Prediagnostic circulating vitamin D levels and risk of hepatocellular carcinoma in European populations: a nested case-control study.
Fedirko V., Duarte-Salles T., Bamia C., Trichopoulou A., Aleksandrova K., Trichopoulos D., Trepo E., Tjønneland A., Olsen A., Overvad K., Boutron-Ruault MC., Clavel-Chapelon F., Kvaskoff M., Kühn T., Lukanova A., Boeing H., Buijsse B., Klinaki E., Tsimakidi C., Naccarati A., Tagliabue G., Panico S., Tumino R., Palli D., Bueno-de-Mesquita HB., Siersema PD., Peters PH., Lund E., Brustad M., Olsen KS., Weiderpass E., Zamora-Ros R., Sánchez MJ., Ardanaz E., Amiano P., Navarro C., Quirós JR., Werner M., Sund M., Lindkvist B., Malm J., Travis RC., Khaw KT., Stepien M., Scalbert A., Romieu I., Lagiou P., Riboli E., Jenab M.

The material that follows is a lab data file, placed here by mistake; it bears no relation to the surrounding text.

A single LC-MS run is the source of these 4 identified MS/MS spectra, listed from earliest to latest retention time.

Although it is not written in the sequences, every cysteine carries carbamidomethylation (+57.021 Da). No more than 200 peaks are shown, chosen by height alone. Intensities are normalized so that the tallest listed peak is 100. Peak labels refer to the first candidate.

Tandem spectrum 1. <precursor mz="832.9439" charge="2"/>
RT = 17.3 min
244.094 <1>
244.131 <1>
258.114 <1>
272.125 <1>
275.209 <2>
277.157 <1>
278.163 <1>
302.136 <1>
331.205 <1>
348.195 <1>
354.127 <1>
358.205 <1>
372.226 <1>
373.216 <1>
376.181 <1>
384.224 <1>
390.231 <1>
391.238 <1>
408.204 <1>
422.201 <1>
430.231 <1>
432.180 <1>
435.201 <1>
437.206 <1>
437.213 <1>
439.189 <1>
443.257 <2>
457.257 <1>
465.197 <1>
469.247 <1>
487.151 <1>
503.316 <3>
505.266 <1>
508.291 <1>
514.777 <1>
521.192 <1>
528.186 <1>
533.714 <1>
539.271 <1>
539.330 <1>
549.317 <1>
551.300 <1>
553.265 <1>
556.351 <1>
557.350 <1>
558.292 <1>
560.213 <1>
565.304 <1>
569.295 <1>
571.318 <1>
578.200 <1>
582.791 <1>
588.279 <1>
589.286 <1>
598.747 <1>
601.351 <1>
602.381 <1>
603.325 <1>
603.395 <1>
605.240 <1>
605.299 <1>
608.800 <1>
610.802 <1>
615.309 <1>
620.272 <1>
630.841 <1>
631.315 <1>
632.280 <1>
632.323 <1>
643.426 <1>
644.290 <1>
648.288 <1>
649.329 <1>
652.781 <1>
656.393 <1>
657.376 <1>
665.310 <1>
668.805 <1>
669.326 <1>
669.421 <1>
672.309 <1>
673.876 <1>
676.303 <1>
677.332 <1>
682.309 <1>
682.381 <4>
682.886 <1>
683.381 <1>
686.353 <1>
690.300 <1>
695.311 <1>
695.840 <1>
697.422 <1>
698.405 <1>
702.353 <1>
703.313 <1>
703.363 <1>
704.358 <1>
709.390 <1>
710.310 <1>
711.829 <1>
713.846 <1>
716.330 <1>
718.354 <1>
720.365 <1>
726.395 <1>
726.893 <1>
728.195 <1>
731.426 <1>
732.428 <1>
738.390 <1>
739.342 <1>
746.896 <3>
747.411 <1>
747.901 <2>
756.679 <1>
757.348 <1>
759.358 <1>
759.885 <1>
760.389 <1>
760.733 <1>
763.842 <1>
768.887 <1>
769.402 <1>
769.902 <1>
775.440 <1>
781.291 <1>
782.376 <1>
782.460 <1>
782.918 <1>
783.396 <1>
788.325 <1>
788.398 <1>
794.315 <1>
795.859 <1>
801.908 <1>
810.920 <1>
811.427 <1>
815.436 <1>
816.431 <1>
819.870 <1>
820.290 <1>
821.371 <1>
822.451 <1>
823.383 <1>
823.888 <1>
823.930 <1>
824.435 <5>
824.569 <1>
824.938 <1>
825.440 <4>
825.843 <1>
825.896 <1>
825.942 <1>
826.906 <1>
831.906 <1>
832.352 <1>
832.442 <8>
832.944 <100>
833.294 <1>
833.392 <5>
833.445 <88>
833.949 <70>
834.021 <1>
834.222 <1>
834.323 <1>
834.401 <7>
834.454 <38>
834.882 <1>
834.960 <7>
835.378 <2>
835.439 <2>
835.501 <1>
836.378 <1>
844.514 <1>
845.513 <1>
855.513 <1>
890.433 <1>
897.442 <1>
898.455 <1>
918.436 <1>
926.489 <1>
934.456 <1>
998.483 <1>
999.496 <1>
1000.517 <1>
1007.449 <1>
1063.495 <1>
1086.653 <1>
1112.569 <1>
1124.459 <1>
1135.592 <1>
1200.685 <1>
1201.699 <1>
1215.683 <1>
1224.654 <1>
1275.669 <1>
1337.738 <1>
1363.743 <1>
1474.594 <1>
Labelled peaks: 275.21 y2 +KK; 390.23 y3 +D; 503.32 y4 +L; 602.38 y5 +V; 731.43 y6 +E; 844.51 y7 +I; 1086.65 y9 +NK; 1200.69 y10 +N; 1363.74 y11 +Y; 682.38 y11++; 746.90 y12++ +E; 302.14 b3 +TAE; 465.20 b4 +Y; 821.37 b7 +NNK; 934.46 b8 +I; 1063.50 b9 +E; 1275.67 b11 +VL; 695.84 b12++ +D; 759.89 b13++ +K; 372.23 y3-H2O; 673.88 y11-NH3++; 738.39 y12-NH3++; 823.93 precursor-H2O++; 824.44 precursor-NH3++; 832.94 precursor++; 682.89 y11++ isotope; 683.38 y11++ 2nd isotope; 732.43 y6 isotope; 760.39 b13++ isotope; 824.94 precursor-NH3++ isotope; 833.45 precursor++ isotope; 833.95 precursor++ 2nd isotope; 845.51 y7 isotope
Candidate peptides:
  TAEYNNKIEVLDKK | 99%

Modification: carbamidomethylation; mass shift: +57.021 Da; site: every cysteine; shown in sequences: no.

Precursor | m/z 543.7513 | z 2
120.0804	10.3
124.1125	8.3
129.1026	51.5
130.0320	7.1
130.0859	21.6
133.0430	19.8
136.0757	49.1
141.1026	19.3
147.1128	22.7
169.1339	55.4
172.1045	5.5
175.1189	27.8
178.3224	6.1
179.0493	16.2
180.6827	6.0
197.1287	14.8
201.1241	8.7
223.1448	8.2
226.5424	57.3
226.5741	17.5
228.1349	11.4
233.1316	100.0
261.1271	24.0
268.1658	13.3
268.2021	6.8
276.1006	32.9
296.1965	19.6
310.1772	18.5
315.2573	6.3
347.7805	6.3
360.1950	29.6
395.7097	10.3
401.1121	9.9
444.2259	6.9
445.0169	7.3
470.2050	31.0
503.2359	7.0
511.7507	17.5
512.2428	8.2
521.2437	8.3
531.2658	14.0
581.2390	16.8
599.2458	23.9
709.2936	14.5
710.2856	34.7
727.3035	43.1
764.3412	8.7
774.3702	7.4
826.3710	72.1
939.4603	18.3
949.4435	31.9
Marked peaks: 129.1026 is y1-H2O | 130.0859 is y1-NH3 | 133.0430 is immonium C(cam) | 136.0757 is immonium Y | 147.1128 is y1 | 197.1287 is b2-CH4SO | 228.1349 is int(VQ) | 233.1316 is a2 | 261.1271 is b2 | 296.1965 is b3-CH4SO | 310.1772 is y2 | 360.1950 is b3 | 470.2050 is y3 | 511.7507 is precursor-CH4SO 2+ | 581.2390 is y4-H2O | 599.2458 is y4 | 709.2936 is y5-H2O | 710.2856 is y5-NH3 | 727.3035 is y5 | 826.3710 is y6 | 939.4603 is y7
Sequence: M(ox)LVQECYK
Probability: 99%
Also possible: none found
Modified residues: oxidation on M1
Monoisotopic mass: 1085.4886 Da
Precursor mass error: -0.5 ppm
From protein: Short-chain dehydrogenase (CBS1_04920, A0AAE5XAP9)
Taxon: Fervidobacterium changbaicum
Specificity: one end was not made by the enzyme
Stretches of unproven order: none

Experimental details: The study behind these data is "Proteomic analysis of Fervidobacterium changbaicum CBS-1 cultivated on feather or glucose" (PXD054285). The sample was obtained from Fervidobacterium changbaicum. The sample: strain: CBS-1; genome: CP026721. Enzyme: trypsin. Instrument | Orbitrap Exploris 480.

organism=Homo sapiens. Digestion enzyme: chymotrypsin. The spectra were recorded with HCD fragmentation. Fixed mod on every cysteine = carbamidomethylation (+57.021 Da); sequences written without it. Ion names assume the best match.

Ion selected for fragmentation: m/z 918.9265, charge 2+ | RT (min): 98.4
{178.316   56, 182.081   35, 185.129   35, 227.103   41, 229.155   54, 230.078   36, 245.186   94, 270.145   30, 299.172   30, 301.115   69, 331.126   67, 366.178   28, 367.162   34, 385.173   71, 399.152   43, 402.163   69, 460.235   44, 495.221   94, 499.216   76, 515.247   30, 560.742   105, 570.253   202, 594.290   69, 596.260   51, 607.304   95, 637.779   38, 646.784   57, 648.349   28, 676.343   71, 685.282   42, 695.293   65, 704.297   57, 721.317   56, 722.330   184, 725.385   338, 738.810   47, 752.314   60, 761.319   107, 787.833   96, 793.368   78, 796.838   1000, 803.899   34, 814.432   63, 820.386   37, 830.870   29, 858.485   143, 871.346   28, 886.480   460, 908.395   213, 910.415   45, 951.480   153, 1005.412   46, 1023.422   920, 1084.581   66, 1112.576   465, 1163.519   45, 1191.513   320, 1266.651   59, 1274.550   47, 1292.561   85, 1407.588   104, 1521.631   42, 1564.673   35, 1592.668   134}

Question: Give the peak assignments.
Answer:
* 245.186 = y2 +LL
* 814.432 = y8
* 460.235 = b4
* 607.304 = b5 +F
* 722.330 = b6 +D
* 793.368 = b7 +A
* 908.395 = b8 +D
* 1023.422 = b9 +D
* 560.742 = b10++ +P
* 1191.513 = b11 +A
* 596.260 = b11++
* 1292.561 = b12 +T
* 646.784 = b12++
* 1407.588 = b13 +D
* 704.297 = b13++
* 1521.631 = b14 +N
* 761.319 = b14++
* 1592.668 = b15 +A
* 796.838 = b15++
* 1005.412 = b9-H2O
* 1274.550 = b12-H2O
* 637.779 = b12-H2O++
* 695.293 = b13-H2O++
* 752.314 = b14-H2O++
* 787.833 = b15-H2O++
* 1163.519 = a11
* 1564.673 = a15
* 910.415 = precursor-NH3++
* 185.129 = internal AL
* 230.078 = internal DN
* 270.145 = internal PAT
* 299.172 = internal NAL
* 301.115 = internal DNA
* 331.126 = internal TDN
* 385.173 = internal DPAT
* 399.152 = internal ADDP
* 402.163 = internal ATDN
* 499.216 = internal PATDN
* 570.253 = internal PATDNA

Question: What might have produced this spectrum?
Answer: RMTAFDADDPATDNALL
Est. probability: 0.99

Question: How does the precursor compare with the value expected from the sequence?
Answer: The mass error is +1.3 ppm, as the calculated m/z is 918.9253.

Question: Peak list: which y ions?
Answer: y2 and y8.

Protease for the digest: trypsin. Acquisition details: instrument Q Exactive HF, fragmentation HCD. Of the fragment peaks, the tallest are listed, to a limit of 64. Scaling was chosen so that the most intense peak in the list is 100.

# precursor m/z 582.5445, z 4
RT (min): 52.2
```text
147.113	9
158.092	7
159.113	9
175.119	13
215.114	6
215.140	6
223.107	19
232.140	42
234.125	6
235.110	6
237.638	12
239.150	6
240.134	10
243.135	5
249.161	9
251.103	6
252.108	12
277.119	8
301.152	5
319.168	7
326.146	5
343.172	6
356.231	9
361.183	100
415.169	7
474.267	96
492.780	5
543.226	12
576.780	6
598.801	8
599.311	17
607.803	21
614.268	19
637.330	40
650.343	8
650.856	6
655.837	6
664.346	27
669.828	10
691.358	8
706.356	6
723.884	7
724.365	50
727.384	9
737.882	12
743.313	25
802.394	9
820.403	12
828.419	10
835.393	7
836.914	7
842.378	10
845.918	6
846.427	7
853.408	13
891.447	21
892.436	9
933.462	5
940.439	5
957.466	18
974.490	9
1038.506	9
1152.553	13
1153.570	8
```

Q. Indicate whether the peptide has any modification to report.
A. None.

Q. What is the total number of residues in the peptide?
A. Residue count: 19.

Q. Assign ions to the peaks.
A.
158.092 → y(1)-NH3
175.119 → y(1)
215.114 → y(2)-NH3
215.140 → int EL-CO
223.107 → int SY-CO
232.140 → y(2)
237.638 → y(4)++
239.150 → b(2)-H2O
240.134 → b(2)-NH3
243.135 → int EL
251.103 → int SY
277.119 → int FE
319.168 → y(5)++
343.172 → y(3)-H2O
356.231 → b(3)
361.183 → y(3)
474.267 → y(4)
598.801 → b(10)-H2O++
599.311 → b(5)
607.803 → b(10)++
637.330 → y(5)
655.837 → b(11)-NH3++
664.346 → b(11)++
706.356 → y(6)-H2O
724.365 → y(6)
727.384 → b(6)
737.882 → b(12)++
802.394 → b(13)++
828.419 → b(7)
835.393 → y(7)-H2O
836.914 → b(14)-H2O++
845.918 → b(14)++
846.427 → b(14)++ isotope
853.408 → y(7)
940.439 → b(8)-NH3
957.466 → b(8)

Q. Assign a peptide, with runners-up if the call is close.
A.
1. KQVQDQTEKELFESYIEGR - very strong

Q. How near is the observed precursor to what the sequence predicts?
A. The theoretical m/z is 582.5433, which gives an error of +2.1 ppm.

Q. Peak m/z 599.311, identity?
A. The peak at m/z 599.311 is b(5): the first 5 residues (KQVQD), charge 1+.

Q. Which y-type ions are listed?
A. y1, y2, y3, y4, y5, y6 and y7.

UNLABELLED: The association between vitamin D status and hepatocellular carcinoma (HCC) has not been well investigated, despite experimental evidence supporting an important role of vitamin D in liver pathophysiology. Our objective was to investigate the association between prediagnostic circulating 25-hydroxyvitamin D [25(OH)D] serum levels and the risk of HCC in a prospective, nested case-control study among 520,000 participants in the European Prospective Investigation into Cancer and Nutrition (EPIC) cohort. Each case (n = 138) diagnosed between 1992 and 2010 was matched to one control by age, sex, study center, date and time of blood collection, and fasting status. Serum baseline levels of 25(OH)D were measured by liquid chromatography/tandem mass spectrometry. Multivariable incident rate ratios (IRRs) of HCC associated with continuous (per 10 nmol/L) or categorical levels (tertiles or a priori-defined categories) of prediagnostic 25(OH)D were calculated using conditional logistic regression. Higher 25(OH)D levels were associated with a 49% reduction in the risk of HCC (highest versus lowest tertile: multivariable IRR = 0.51, 95% confidence interval [CI], 0.26 to 0.99; Ptrend = 0.04; per 10 nmol/L increase: IRR = 0.80, 95% CI, 0.68-0.94). The finding did not vary substantially by time from enrolment to diagnosis, and did not change after adjustment for biomarkers of preexisting liver damage, nor chronic infection with hepatitis B or C viruses. The findings were not modified by body size or smoking status. CONCLUSION: In this prospective study on western European populations, serum levels of 25(OH)D were inversely associated with the risk of HCC. Given the rising incidence of this cancer in low-risk developed countries and the strong public health interest surrounding the potentially cancer-protective roles of vitamin D, additional studies in different populations are required.